In Greece, Pope expresses concern for democracy's decline in Europe

ATHENS, Greece (CNS) -- From Aristotle to St. Gregory Nazianzus, and from the Acropolis to the olive tree, Pope Francis drew from Greek history and culture to appeal for a faith that is lived in good works and a politics that truly seeks the common good.

Arriving in Greece from Cyprus Dec. 4, Pope Francis went directly from the airport to meetings with Greek President Katerina Sakellaropoulou, Prime Minister Kyriakos Mitsotakis and then a large group of political, civic and cultural representatives.

"Here democracy was born," he told the representatives. "Yet we cannot avoid noting with concern how today -- and not only in Europe -- we are witnessing a retreat from democracy."

"Democracy requires participation and involvement on the part of all; consequently, it demands hard work and patience," he said. "It is complex, whereas authoritarianism is peremptory, and populism's easy answers appear attractive."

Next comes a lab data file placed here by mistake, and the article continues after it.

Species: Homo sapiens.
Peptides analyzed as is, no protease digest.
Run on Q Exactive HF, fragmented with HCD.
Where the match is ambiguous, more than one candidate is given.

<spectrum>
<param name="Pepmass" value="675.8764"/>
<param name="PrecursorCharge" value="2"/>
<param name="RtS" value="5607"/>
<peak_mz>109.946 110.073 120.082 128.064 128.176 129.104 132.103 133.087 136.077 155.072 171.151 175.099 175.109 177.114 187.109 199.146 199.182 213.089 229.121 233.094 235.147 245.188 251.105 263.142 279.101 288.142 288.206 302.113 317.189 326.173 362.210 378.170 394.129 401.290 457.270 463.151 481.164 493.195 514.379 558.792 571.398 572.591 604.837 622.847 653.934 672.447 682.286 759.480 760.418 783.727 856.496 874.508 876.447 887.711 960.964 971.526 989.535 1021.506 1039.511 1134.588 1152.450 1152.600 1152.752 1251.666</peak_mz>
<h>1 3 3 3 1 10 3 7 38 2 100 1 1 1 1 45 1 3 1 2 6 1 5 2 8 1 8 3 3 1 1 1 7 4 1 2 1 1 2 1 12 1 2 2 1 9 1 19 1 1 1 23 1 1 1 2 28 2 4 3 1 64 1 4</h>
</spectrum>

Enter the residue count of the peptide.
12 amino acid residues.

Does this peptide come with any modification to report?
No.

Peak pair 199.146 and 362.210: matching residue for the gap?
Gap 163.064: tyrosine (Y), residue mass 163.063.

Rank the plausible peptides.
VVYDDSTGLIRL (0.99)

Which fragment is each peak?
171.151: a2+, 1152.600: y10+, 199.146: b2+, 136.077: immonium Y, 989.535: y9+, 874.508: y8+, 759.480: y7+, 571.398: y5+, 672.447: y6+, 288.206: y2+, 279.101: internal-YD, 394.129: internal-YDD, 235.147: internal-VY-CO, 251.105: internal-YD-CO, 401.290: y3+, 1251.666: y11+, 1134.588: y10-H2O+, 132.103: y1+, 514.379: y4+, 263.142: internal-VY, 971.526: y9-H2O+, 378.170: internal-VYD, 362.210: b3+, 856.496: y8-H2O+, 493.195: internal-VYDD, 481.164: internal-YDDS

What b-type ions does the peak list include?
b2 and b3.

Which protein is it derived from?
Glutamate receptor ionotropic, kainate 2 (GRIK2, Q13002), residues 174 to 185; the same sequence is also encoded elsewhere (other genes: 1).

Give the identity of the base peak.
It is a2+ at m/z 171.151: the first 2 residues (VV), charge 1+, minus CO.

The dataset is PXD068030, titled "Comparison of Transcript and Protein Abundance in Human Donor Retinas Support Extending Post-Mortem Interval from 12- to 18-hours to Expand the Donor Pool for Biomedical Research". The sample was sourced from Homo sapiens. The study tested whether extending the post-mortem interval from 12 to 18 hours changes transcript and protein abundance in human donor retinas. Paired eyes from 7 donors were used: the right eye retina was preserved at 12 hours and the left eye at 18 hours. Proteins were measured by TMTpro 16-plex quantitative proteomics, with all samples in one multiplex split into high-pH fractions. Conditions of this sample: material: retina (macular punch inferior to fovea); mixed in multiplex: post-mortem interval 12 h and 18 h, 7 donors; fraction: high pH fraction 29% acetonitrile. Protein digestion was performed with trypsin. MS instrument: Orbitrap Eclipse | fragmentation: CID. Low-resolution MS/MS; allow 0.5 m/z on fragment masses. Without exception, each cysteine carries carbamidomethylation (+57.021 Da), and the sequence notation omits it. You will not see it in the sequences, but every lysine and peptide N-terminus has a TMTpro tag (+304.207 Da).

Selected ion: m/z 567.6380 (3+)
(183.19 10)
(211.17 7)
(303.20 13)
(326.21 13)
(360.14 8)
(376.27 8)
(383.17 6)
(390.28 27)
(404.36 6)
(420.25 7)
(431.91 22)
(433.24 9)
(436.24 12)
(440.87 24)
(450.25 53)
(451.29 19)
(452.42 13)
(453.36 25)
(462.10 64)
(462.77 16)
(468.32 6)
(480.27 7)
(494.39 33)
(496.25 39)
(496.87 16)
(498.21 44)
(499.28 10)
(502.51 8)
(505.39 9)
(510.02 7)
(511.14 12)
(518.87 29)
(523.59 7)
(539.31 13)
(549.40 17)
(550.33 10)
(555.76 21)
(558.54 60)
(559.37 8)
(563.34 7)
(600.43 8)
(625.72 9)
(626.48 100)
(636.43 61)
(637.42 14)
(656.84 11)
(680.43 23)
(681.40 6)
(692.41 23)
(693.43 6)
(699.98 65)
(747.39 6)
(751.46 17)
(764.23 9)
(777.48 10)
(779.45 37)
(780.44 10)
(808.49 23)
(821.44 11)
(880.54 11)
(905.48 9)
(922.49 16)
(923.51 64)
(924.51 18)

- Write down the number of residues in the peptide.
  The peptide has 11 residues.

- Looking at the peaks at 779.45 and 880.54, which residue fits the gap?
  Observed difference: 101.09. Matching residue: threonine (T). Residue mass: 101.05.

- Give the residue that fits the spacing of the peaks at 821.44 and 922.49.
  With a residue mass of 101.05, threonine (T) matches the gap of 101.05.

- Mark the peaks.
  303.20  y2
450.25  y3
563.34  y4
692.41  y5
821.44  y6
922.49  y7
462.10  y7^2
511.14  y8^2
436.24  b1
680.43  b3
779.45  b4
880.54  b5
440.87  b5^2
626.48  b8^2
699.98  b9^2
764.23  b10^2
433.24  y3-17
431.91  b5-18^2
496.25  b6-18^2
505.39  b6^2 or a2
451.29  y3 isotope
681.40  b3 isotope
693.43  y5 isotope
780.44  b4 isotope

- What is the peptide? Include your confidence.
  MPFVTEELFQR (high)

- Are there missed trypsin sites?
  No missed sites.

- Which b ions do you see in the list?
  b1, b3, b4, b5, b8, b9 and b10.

A political stance that seeks only popularity and easy answers is not worthy either of the description politics or of a place in a democracy, Pope Francis said.

"Politics is, and ought to be in practice, a good thing, as the supreme responsibility of citizens and as the art of the common good," he said. "So that the good can be truly shared, particular attention -- I would even say priority -- should be given to the weaker strata of society."